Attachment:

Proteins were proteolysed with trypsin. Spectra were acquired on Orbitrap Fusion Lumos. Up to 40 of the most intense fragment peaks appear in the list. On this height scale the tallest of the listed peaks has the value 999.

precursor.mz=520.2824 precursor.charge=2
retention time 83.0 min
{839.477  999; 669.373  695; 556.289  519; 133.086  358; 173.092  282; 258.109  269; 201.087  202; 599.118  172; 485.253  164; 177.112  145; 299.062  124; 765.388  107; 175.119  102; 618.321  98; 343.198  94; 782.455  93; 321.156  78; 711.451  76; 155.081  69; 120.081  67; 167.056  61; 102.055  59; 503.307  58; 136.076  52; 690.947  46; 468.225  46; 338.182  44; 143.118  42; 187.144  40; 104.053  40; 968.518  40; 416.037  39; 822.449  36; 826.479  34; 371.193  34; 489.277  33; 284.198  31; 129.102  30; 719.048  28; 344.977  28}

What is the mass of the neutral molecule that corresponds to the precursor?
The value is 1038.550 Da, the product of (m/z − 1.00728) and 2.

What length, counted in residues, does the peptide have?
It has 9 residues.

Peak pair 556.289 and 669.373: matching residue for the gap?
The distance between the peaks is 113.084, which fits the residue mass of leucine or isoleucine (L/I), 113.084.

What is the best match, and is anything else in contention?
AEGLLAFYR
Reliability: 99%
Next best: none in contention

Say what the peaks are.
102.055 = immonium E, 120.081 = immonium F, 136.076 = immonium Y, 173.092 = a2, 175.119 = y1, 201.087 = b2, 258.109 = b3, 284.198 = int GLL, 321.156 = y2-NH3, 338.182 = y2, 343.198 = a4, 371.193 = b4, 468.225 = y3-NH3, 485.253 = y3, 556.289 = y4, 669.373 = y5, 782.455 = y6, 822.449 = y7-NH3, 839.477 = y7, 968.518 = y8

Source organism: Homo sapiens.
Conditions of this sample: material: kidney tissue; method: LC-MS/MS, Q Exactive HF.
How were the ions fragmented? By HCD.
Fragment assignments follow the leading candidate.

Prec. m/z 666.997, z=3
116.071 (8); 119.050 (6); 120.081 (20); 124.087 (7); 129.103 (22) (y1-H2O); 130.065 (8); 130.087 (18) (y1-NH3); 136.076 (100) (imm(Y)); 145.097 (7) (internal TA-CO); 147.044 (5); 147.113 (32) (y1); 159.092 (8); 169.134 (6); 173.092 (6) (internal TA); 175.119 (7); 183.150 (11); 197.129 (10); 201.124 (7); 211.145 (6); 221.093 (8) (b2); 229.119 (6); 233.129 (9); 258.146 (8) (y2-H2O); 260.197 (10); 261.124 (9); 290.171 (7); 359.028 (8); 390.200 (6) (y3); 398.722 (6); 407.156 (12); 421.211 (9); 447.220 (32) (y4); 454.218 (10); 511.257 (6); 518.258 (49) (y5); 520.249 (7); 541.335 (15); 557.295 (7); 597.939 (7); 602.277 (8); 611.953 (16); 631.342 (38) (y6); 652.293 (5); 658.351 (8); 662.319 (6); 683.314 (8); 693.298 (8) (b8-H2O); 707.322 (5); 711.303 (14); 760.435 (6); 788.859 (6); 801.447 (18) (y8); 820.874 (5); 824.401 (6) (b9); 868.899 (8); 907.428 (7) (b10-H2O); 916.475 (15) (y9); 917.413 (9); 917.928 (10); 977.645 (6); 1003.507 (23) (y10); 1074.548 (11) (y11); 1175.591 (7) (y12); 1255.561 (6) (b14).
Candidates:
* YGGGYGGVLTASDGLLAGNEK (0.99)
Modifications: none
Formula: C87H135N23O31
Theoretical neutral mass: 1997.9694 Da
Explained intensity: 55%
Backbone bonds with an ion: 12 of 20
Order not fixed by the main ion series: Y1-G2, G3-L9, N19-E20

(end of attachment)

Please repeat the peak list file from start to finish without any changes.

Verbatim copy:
Proteins were proteolysed with trypsin. Spectra were acquired on Orbitrap Fusion Lumos. Up to 40 of the most intense fragment peaks appear in the list. On this height scale the tallest of the listed peaks has the value 999.

precursor.mz=520.2824 precursor.charge=2
retention time 83.0 min
{839.477  999; 669.373  695; 556.289  519; 133.086  358; 173.092  282; 258.109  269; 201.087  202; 599.118  172; 485.253  164; 177.112  145; 299.062  124; 765.388  107; 175.119  102; 618.321  98; 343.198  94; 782.455  93; 321.156  78; 711.451  76; 155.081  69; 120.081  67; 167.056  61; 102.055  59; 503.307  58; 136.076  52; 690.947  46; 468.225  46; 338.182  44; 143.118  42; 187.144  40; 104.053  40; 968.518  40; 416.037  39; 822.449  36; 826.479  34; 371.193  34; 489.277  33; 284.198  31; 129.102  30; 719.048  28; 344.977  28}

What is the mass of the neutral molecule that corresponds to the precursor?
The value is 1038.550 Da, the product of (m/z − 1.00728) and 2.

What length, counted in residues, does the peptide have?
It has 9 residues.

Peak pair 556.289 and 669.373: matching residue for the gap?
The distance between the peaks is 113.084, which fits the residue mass of leucine or isoleucine (L/I), 113.084.

What is the best match, and is anything else in contention?
AEGLLAFYR
Reliability: 99%
Next best: none in contention

Say what the peaks are.
102.055 = immonium E, 120.081 = immonium F, 136.076 = immonium Y, 173.092 = a2, 175.119 = y1, 201.087 = b2, 258.109 = b3, 284.198 = int GLL, 321.156 = y2-NH3, 338.182 = y2, 343.198 = a4, 371.193 = b4, 468.225 = y3-NH3, 485.253 = y3, 556.289 = y4, 669.373 = y5, 782.455 = y6, 822.449 = y7-NH3, 839.477 = y7, 968.518 = y8

Source organism: Homo sapiens.
Conditions of this sample: material: kidney tissue; method: LC-MS/MS, Q Exactive HF.
How were the ions fragmented? By HCD.
Fragment assignments follow the leading candidate.

Prec. m/z 666.997, z=3
116.071 (8); 119.050 (6); 120.081 (20); 124.087 (7); 129.103 (22) (y1-H2O); 130.065 (8); 130.087 (18) (y1-NH3); 136.076 (100) (imm(Y)); 145.097 (7) (internal TA-CO); 147.044 (5); 147.113 (32) (y1); 159.092 (8); 169.134 (6); 173.092 (6) (internal TA); 175.119 (7); 183.150 (11); 197.129 (10); 201.124 (7); 211.145 (6); 221.093 (8) (b2); 229.119 (6); 233.129 (9); 258.146 (8) (y2-H2O); 260.197 (10); 261.124 (9); 290.171 (7); 359.028 (8); 390.200 (6) (y3); 398.722 (6); 407.156 (12); 421.211 (9); 447.220 (32) (y4); 454.218 (10); 511.257 (6); 518.258 (49) (y5); 520.249 (7); 541.335 (15); 557.295 (7); 597.939 (7); 602.277 (8); 611.953 (16); 631.342 (38) (y6); 652.293 (5); 658.351 (8); 662.319 (6); 683.314 (8); 693.298 (8) (b8-H2O); 707.322 (5); 711.303 (14); 760.435 (6); 788.859 (6); 801.447 (18) (y8); 820.874 (5); 824.401 (6) (b9); 868.899 (8); 907.428 (7) (b10-H2O); 916.475 (15) (y9); 917.413 (9); 917.928 (10); 977.645 (6); 1003.507 (23) (y10); 1074.548 (11) (y11); 1175.591 (7) (y12); 1255.561 (6) (b14).
Candidates:
* YGGGYGGVLTASDGLLAGNEK (0.99)
Modifications: none
Formula: C87H135N23O31
Theoretical neutral mass: 1997.9694 Da
Explained intensity: 55%
Backbone bonds with an ion: 12 of 20
Order not fixed by the main ion series: Y1-G2, G3-L9, N19-E20